Sell this asset to the quote currency: sell NEO to USDT.
Long the asset with the quote currency: buy ONT with USDT.
Scenario 2: the trader owns NEO as the underlying collateral
Borrow the quote currency: borrow USDT with NEO.
Long the asset with the quote currency: buy ONT with USDT.
To exit this position, traders would need to reverse the trades. For instance, the trader in scenario 2 would sell ONT to USDT and then would return USDT (minus interests) to unlock his collateral (i.e., NEO).
In addition, borrowing interests would also impact the performance of the trade and require the rebalancing of the position.
1.2 Using derivatives
With crypto-derivatives, opportunities have arisen to trade synthetic pairs. Specifically, it has become possible to take positions, settled in a third asset (i.e., USDT), on pairs “that do not exist”.
For instance, an individual who recognizes his PnL in USDT can trade the price of ONT relative to NEO.
Typically, a synthetic position would be opened with the two simultaneous trades:
However, the position would need to be actively monitored: owing to the funding rate paid or received every 8 hours; it would be required to keep the size of both legs of the trade equal.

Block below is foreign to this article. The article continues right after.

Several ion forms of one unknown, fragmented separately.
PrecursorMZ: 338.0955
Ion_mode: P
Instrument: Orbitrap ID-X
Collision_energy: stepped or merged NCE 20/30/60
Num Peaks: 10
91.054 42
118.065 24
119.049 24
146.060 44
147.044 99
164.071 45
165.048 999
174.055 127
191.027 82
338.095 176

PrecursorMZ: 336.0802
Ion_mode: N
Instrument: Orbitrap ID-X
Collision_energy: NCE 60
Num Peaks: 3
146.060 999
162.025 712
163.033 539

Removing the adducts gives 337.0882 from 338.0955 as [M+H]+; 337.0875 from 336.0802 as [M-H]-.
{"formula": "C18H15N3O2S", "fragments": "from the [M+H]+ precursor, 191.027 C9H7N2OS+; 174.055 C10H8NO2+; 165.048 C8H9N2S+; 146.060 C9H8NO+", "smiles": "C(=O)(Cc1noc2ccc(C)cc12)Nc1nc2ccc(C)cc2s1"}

Finally, the trader wishing to exit from his synthetic position would need to reverse the original trades. In our example, he would simultaneously buy NEO/USDT contracts and sell ONT/USDT contracts.
2. Benefits, constraints, and risks
In general, the use of synthetic exposure is expected to bring new benefits, such as:
Greater price efficiency in the market: it makes it easier for traders to take positions based on their strategy, i.e., increases the efficiency of the market, through a combination of bearish/bullish views relative to a pair of two assets.
Additional trading opportunities: from the perspective of users, it becomes straight-forward that the combination of long & short positions allows traders to be market-neutral. As cryptoassets typically display high correlations, it prevents a single directional bet “against the market”.